9. When Justice Roberts testified was asked about the separation of church and state before the Senate Judiciary Committee, he said that "my faith and my religious beliefs do not play a role in judging. When it comes to judging, I look to the law books and always have. I don't look to the Bible or any other religious source." This makes it seem that Chief Justice Roberts believes that the Establishment Clause requires that the government be neutral with respect to religion. That would mean, for example, the Court could not uphold a statute against murder because man was created in the image of God. Are those your views?
  3. HARRIET MIERS' JUDICIAL TEMPERAMENT
    1. Judicial Independence
      1. As a practicing lawyer, you have the reputation of always putting the interest of your clients first. As a Supreme Court justice, what would be your first priority?
      2. You have served President Bush first as staff secretary, then as deputy chief of staff, and most recently as White House counsel. During this period of time, have you ever had occasion to take a position contrary to that of the President? If so, describe the circumstances and outcome. If not, why not?
      3. You have the reputation of being fiercely loyal to the President of the United States. Why should the American people believe that your loyalty to the President will not interfere with your faithful exercise of judicial review of the policies of this administration?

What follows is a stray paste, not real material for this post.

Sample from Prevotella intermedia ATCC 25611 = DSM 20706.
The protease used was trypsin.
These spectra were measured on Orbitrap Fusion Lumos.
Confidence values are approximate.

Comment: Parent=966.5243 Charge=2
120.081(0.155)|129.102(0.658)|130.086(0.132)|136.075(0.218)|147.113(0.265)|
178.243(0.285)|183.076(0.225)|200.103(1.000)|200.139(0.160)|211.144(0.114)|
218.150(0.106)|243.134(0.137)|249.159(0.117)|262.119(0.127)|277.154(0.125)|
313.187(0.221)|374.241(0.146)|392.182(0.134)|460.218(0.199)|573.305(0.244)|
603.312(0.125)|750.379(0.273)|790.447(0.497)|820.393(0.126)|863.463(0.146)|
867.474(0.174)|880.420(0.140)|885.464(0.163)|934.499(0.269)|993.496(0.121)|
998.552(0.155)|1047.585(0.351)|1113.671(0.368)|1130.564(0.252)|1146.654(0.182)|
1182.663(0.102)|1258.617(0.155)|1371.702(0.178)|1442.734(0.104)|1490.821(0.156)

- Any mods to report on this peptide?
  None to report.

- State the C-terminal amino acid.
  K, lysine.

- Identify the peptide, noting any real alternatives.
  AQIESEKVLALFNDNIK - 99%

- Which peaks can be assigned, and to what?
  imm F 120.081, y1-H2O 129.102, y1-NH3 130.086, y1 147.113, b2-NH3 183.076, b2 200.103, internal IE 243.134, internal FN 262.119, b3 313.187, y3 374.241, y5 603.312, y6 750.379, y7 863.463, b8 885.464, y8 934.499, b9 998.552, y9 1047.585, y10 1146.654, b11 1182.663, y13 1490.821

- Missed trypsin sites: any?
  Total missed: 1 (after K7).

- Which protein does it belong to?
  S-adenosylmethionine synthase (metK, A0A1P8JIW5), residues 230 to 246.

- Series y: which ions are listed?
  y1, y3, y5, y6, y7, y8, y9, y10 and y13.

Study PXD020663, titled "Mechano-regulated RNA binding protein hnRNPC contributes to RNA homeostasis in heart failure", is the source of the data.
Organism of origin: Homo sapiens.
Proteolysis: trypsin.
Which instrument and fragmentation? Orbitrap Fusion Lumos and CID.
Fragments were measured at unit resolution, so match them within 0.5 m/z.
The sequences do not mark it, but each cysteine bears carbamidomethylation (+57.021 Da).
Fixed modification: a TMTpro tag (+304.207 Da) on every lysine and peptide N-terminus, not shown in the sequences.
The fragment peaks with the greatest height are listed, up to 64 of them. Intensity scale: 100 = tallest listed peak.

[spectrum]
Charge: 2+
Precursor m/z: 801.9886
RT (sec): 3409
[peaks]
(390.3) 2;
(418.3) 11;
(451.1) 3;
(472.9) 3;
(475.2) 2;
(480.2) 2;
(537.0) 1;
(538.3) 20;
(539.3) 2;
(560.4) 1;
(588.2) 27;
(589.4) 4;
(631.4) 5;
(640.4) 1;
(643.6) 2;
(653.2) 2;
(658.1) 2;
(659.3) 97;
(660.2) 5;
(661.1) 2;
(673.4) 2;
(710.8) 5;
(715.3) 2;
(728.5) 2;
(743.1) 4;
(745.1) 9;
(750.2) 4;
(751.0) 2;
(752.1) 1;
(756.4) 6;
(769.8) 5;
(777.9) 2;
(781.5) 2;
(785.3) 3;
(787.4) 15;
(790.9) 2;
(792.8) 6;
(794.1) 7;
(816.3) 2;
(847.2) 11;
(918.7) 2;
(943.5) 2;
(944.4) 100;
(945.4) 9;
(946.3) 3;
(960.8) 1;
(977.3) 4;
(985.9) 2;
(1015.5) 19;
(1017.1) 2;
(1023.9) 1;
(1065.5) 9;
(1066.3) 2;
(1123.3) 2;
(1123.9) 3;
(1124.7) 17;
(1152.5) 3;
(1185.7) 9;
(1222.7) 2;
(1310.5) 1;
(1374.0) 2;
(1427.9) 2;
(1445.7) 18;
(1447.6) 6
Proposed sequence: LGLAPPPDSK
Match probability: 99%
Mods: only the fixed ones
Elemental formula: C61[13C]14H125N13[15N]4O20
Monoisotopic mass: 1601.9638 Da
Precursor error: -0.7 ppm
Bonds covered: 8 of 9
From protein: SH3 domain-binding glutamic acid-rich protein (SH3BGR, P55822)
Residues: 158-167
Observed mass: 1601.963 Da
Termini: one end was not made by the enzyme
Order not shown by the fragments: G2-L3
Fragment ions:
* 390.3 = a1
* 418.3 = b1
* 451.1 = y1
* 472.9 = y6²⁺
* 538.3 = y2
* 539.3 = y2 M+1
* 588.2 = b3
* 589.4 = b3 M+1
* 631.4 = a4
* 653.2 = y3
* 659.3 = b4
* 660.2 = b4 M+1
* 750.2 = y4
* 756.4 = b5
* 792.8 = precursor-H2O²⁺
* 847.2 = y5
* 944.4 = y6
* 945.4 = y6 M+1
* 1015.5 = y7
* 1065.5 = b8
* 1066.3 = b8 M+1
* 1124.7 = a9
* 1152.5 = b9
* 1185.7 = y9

4. Do you believe that, because you are a woman, you would bring something to your work as a Supreme Court justice that a man would not? If not, would you then disagree with the Bush Administration's characterization of your appointment as one which brings much needed diversity to the Court?
      5. What role, if any, would compromise have in the decision-making process of the United States Supreme Court?
      6. Do you believe that there are any issues that could come before the Court where compromise is morally wrong? If so, what are they?
      7. What do you anticipate to be the average number of days per week and hours per day that you would work during the Supreme Court's annual term?
    2. Personal Character
      1. According to one report, you were hard as nails as chairman of the Texas Lottery Commission. Also, President Bush has called you "a pit bull in size six shoes." Do you agree with those descriptions of your personality?
      2. According to some reports, you are regarded as a "mediocre" choice, a selection "made from weakness," "disappointing," and "a capitulation." How do you respond to comments such as these?
      3. Senator Harry Reid (D-NV) has said that you were a "trailblazer" for women as a managing partner of a major Dallas, Texas law firm, and the first woman president of the Texas Bar Association. Do you agree with the accuracy of those observations by Senator Reid?
      4. Jay Sekulow of the American Center for Law and Justice has said you "are one of us," an evangelical Christian with whom the Christian community could identify. How do you react to that statement?
      5. According to President Bush, your mother "instilled [in you] a conviction that you could do anything you set your mind to." What was your reaction to that statement when the President made it in support of your nomination?
      6. Which character traits would you consider to be the most suited for your being a justice on the United States Supreme Court?